Large stainless steel sink
Grohe Europlus II faucet w/ pull-out spray Sub-Zero 36” w/ freezer drawer & icemaker Bosch dishwasher

Dacor 36” 5-burner gas cooktop
Dacor 30” double-wall ovens convection/conventional (electric)
Dacor microwave
Insinkerator 1.5 HP professional disposal
Custom vent hood, stainless steel w/ exterior venting & built-in lighting
Hafele stainless steel kitchen utensil rail
Hafele wire shelf corner unites
Appliance garages (2)
Freestanding hutch in breakfast room
Mahogany deck for al fresco dining

Master Bath

Vanity in plain-sliced ash
Italian Bottecino Classico marble 1 1⁄4”
Kohler one-piece toilet
Full marble double shower
Frameless glass enclosure
Whirlpool 8-jet w/ Vola faucet designed by Arne Jacobsen
Hansgrohe faucets & towel bars designed by Phillipe Starck
Mirrored well w/ integrated extra-large medicine cabinet
Radiant heated floor w/ thermostat control

Powder Room

Stainless steel table vanity
Italian Calacatta Gold marble 1 1⁄4”
Duravit ceramic bowl w/ Hansgrohe faucet designed by Phillipe Starck
Country Classico limestone floor
Mirror & lighting designed by Antonio Citterio for Inda, Italy
Euro design WC by Porcher

Formal Entry

Country Classico limestone floor
Ceiling in natural maple
Oversized 46” ash entry door
Window sidelight w/ custom ash screen

Rear Entry, Mud Room and Lavatory

Crema Europa limestone floor
Bench, storage, coat hooks in plain-sliced ash Vanity unit in palin-sliced ash
Italian Paradiso Light marble 1 1⁄4”

Office/Au Pair Suite & Adjacent Bath

Separate entry w/ ash screen window sidelight Separate sitting area
Adjacent bath ceramic-tiled shower
Country Classico limestone floor

Duravit pedestal sink designed by Norman Foster

Second Floor Bath

Vanityin plain-sliced ash, white stain
Italian Carrara Statuario marble
Ceramic tile floor & tub enclosure
Additional vestibule w/ second lavatory, mirror & lighting designed by Antonio Citterio for Inda, Italy


Living Room – wood burning w/ honed Café Pinta limestone hearth
Family Room – wood burning w/. custom ash mantle & surround

Master Bedroom – gas fired

Dining Room, Stairwell, Library, Home Office/Computer Alcove
Plain-sliced ash wood screen & millwork
Dining room buffet – Italian Calacatta Gold marble 1 1⁄4” Mahogany deck for alfresco dining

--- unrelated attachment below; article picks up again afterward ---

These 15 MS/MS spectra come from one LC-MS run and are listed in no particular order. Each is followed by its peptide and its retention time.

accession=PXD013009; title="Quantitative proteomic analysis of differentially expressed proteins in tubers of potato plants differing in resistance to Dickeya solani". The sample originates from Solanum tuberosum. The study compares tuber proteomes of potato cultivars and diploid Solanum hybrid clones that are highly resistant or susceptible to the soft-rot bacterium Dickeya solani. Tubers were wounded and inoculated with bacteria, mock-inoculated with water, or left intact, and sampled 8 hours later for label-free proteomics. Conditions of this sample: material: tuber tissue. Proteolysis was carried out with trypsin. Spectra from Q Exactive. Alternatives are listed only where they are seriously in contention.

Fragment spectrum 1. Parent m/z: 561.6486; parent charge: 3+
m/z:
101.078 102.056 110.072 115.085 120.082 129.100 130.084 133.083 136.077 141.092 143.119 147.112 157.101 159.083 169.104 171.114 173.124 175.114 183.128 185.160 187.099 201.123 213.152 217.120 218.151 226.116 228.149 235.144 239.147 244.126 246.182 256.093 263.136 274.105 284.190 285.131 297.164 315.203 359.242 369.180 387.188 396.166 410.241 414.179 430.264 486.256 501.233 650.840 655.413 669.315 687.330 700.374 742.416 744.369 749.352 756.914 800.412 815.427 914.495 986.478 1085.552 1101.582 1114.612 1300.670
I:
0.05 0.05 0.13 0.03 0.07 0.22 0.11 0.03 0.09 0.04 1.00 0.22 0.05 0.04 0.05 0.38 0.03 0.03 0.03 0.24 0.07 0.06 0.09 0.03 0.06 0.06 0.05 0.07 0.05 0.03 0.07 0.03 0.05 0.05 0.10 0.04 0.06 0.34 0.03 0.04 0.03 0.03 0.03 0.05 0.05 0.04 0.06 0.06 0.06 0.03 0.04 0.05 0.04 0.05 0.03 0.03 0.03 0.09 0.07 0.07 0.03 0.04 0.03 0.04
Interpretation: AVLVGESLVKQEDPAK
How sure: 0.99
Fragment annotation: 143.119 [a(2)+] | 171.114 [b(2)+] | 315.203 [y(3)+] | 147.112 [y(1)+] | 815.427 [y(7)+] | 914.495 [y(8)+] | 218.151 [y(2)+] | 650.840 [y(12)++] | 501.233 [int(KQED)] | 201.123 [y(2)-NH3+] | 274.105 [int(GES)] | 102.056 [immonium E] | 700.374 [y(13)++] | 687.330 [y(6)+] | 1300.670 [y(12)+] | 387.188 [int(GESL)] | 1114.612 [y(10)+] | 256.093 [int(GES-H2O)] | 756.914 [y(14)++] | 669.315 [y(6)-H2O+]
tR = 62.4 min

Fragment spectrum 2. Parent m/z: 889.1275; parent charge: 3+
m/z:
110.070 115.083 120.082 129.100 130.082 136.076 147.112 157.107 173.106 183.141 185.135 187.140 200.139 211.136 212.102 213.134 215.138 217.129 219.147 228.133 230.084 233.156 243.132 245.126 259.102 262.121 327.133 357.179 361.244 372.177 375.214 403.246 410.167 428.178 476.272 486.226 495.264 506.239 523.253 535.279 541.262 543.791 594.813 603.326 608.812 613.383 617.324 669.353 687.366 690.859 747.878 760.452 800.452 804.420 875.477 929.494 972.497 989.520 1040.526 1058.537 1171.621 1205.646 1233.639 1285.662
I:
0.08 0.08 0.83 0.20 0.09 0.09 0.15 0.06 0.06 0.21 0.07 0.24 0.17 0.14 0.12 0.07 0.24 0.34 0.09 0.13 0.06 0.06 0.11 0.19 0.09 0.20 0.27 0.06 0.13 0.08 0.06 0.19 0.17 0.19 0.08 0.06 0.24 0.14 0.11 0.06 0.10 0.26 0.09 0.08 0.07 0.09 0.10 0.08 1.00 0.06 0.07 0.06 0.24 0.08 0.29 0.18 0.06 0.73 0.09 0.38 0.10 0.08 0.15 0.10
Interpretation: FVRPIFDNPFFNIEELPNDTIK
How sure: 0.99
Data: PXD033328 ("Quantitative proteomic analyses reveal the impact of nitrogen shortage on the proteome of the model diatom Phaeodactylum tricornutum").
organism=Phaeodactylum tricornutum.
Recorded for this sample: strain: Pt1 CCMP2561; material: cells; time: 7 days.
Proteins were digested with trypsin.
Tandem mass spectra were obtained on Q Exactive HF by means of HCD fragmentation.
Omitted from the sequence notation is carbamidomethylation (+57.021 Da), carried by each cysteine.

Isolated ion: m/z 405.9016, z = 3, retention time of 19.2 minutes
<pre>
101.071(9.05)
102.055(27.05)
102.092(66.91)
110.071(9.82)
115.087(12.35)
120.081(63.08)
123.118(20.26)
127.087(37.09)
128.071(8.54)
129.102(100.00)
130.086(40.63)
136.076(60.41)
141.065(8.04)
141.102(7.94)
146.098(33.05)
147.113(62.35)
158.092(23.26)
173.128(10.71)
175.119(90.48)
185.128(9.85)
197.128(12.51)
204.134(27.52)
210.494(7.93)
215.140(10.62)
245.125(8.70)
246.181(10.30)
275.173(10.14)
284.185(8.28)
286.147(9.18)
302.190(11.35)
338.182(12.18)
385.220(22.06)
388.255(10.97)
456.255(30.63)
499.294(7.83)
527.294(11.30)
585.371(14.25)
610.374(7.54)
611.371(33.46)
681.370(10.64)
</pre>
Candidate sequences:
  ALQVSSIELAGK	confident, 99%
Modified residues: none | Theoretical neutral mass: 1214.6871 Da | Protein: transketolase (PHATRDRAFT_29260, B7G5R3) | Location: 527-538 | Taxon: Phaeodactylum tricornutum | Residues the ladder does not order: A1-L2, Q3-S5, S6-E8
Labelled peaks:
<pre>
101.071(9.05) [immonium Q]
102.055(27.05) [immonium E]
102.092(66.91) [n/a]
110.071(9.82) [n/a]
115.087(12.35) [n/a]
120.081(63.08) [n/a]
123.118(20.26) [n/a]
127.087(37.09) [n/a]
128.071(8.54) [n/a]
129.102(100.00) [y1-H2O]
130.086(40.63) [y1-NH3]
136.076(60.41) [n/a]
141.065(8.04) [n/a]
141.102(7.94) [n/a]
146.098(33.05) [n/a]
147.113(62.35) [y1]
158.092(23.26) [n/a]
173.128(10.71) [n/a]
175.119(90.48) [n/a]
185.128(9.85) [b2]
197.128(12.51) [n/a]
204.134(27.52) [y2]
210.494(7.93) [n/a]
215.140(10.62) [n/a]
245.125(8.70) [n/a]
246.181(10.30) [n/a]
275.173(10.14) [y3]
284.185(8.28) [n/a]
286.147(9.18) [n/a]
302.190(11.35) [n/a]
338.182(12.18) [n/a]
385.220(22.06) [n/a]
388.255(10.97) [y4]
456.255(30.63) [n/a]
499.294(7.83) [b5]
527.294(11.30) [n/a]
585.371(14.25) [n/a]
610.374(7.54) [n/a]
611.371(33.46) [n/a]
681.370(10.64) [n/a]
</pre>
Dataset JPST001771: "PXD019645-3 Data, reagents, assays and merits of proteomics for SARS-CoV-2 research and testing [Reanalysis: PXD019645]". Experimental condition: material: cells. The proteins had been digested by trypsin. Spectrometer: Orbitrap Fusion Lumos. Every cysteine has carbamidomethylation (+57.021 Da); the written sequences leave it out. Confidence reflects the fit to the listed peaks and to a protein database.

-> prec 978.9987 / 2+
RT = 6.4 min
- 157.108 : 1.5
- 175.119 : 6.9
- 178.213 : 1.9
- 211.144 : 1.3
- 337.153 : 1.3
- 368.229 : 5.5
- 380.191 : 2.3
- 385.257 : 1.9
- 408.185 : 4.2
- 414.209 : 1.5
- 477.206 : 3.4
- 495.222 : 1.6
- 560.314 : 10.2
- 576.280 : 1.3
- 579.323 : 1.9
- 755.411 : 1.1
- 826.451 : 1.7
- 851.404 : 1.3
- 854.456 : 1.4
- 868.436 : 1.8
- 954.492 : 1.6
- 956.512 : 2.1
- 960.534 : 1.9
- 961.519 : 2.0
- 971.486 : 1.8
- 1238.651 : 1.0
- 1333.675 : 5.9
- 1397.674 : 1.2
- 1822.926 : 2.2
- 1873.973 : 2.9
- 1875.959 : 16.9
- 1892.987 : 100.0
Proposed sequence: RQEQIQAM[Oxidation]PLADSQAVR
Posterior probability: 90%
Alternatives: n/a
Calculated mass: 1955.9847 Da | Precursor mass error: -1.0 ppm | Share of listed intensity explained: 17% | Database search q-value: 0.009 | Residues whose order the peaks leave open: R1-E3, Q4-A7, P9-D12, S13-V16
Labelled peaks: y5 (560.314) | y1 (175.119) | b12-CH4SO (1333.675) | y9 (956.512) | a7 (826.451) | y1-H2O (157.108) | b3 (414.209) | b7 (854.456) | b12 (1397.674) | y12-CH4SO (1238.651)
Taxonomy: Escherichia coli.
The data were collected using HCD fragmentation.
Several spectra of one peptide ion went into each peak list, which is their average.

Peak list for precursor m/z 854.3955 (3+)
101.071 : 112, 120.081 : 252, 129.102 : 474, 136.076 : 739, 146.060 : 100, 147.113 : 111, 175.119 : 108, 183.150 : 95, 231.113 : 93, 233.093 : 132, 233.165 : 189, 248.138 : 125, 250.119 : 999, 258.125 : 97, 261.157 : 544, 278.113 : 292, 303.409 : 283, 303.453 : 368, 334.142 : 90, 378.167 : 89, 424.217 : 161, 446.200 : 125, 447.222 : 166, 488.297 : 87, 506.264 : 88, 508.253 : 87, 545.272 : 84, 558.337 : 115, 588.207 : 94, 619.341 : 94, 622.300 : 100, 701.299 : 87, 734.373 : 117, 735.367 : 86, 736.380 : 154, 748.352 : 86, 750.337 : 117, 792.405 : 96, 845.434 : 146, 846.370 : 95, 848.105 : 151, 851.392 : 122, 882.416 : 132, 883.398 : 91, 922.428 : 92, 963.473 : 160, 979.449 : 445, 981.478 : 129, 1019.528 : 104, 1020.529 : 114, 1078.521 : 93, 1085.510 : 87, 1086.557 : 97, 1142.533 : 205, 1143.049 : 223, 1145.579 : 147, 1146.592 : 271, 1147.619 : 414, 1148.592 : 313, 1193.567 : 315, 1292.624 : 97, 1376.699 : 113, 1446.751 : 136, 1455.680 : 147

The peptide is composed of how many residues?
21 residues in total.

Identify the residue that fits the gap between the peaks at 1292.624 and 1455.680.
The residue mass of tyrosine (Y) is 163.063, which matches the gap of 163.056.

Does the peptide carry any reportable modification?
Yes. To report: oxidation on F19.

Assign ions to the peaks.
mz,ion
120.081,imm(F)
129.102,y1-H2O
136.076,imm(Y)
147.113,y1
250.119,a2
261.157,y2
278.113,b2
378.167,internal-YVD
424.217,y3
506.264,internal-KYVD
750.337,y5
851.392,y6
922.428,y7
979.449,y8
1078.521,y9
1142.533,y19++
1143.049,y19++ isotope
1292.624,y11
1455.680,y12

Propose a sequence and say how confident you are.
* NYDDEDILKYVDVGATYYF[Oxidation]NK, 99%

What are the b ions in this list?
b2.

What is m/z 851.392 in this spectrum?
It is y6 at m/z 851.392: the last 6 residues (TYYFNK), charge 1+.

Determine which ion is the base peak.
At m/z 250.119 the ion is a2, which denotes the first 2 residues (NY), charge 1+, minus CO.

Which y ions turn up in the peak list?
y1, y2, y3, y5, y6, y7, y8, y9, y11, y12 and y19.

Marvin Wood Casemaster awning & case windows, insulated Low E II clear glass w/ integral screens Solid ash interior trim

Doors Custom 7-foot solid core w/ FSB lever hardware & brushed-chrome hinges; Trim and base – solid ash, natural


Maple hardwood, tongue & groove

Lighting throughout the house coordinated and designed by Donald L. Bliss, Architectural Lighting Designer

Fixtures and controls include those by Lightolier, Flos, Modernica, Kim & Lutron, Glo-Ball Pendant by Jasper Morrison 1998, Saucer pendant by George Nelson 1952

Clerestroy 20-foot window length, motorized sash provides summer ventilation, floods core of the house with year-round north light

Storage shed 200 sq ft w/ 2 six-foot barn doors for easy access

Roofing EPDM Membrane roofing on main house w/ standing seamed copper on storage-shed walkway and on clerestory
Single story 2014 roof, second story and garage 2002 roof

Crawlspace 5-foot high contains mechanical systems. Lifetime waterproof guarantee from B-Dry Basement systems. Perimeter drains & sump pump w/ redundant battery-backup pump

Exterior siding 1×4 tongue & groove clear select white cedar vertical boards, pre-primed, stained Gropius Gray


Ceilings R30 Walls (2×6) R19 Walls (2×4) R13 Floors R30

Exterior Decks 1×4 select mahogany
Services Water, Sewer, Trash – Town of Lexington (all measurements approximate)

Green Cutleaf Japanese Maple Chinese Dogwood

Clump White Birch EVERGREENS
Fraser Fir
San Jose Holly
Japanese Umbrella Pine Canadian Hemlock White Spruce

Serbian Spruce
Upright Nana Yew
FLOWRING SHRUBS Rhododendron Rosebay Maximum Azalea Delaware Valley White Climbing Hydrangea

White Sweet Autumn Clematis Coast Leucothoe
Creeping Lily Turf
Lowbush Blueberry

Outdoor Paving Endicott clay pavers, smooth ironspot finish laid on level, compacted sub base

Privacy Fences custom-designed white cedar boards and trim manufactured by Architectural Fence Inc.

Irrigation Underground sprinkler system w/ timer & rain sensor on separate water meter

Landscape Construction Wandell Associates